Glycemic index charts can be found on the Harvard Health Publications, American Diabetes Association and Glycemic Edge websites. Glycemic index charts provide a list of foods and their glycemic index, which indicates how the food affects blood sugar and insulin levels, states Harvard Health Publications.
Foods with a high glycemic index raise blood sugar more than those foods with a medium or low glycemic index, according to the American Diabetes Association. Consuming foods with a low glycemic index typically helps people feel less hungry and provides them with more energy, states Glycemic Edge. These foods may also promote weight loss and reduce the risk of developing diabetes.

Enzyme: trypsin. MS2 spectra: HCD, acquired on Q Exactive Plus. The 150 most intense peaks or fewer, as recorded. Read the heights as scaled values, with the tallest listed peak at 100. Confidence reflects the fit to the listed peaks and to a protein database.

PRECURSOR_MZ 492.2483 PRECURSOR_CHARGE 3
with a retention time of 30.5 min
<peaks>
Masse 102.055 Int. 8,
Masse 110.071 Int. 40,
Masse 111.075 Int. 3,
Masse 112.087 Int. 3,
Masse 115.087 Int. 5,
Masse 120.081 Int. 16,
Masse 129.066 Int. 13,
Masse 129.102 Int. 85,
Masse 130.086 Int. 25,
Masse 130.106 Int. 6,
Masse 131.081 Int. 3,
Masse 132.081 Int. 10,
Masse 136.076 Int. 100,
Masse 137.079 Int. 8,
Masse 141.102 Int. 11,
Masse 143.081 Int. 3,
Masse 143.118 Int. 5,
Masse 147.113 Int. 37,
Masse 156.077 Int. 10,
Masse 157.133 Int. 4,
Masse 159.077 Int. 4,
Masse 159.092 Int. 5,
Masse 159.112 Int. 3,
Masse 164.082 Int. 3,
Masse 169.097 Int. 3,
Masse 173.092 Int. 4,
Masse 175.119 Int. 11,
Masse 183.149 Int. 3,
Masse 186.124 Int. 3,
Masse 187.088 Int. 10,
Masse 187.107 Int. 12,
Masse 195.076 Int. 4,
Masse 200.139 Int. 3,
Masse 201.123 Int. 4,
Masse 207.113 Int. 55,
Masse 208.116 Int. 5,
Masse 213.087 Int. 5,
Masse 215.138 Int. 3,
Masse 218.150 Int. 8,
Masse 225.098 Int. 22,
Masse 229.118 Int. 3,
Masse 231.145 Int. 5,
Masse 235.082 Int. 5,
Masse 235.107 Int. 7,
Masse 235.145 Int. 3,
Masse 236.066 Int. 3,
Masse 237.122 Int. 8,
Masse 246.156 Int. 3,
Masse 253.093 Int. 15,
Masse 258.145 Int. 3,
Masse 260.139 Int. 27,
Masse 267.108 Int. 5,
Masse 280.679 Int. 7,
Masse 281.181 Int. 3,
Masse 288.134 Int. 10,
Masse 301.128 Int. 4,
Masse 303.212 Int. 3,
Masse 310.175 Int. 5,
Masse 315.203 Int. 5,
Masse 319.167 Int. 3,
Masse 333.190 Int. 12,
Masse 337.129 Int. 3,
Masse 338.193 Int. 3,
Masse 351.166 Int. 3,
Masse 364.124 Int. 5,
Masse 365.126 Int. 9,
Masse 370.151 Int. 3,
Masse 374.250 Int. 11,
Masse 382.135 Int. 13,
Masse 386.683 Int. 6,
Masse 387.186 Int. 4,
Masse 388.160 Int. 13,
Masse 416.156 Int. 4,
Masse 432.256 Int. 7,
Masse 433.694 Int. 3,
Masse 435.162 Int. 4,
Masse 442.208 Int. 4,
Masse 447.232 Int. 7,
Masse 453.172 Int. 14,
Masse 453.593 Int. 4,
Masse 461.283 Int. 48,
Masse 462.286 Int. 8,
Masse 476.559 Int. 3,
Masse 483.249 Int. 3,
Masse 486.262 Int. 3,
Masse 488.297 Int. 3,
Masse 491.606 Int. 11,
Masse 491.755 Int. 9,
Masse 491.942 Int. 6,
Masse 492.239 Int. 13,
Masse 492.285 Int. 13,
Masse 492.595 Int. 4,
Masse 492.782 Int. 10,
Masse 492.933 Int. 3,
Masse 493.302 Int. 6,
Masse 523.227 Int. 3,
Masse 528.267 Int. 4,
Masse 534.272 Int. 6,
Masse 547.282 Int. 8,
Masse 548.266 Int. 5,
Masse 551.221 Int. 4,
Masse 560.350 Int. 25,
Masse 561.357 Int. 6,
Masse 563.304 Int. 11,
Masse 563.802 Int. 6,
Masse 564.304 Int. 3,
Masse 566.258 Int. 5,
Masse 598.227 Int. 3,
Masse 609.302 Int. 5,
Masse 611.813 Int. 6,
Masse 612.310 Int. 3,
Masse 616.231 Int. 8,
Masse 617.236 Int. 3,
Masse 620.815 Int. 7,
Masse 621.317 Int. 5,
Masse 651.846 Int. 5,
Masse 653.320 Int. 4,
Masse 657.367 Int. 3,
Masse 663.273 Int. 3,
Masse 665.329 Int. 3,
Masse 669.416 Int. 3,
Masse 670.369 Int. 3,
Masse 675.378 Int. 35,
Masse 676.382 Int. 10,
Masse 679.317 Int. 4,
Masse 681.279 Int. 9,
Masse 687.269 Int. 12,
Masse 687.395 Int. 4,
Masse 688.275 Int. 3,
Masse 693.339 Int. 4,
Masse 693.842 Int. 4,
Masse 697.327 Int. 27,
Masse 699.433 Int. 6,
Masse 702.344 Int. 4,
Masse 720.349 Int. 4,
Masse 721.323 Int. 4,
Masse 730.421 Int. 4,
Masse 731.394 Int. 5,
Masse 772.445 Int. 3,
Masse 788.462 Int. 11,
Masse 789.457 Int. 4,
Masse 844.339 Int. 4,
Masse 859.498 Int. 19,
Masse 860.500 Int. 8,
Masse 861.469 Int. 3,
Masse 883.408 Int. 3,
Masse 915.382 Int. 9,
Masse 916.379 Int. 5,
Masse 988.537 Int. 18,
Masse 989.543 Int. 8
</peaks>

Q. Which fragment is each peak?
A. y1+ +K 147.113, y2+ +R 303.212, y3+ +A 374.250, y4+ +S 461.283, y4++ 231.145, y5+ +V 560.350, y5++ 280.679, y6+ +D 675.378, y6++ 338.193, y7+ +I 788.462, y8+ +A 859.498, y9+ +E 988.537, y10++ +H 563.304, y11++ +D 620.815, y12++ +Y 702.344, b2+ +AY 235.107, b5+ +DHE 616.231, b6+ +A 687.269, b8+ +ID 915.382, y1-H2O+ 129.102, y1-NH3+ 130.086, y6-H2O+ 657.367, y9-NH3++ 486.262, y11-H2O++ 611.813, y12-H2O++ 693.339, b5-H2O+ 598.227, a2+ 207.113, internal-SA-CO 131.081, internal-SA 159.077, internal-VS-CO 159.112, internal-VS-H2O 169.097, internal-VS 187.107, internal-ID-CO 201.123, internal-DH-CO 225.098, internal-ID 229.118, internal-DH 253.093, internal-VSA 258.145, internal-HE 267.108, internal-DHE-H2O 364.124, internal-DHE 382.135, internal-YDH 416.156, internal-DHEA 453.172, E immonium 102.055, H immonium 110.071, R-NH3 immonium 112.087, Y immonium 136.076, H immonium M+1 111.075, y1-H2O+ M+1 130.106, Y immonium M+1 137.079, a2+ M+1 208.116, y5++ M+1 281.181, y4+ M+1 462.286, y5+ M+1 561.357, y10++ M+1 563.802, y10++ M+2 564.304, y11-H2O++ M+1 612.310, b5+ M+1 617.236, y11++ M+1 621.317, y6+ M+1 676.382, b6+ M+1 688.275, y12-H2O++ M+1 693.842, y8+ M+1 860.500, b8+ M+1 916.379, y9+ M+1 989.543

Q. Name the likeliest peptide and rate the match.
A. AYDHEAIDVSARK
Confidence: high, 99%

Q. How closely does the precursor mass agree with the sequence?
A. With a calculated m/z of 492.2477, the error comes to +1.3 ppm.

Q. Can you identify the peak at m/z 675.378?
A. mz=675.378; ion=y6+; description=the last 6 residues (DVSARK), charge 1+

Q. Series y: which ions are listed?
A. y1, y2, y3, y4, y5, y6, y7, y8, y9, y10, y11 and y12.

Foods with a glycemic index of 55 or less are classified as low glycemic index foods. Examples include rolled oats, pasta, barley, converted rice and 100 percent stone-ground whole wheat or pumpernickel bread, states the American Diabetes Association. Sweet potatoes, corn, peas, legumes and most fruits and non-starchy vegetables also have a low glycemic index. Foods with a glycemic index of 56 to 69 are considered medium glycemic index, and include quick oats, rye bread, couscous, and brown, wild and basmati rice. High glycemic index foods, such as melon, pineapple, Russet potatoes, bran flakes and white bread, should be combined with low glycemic index foods to balance the meal.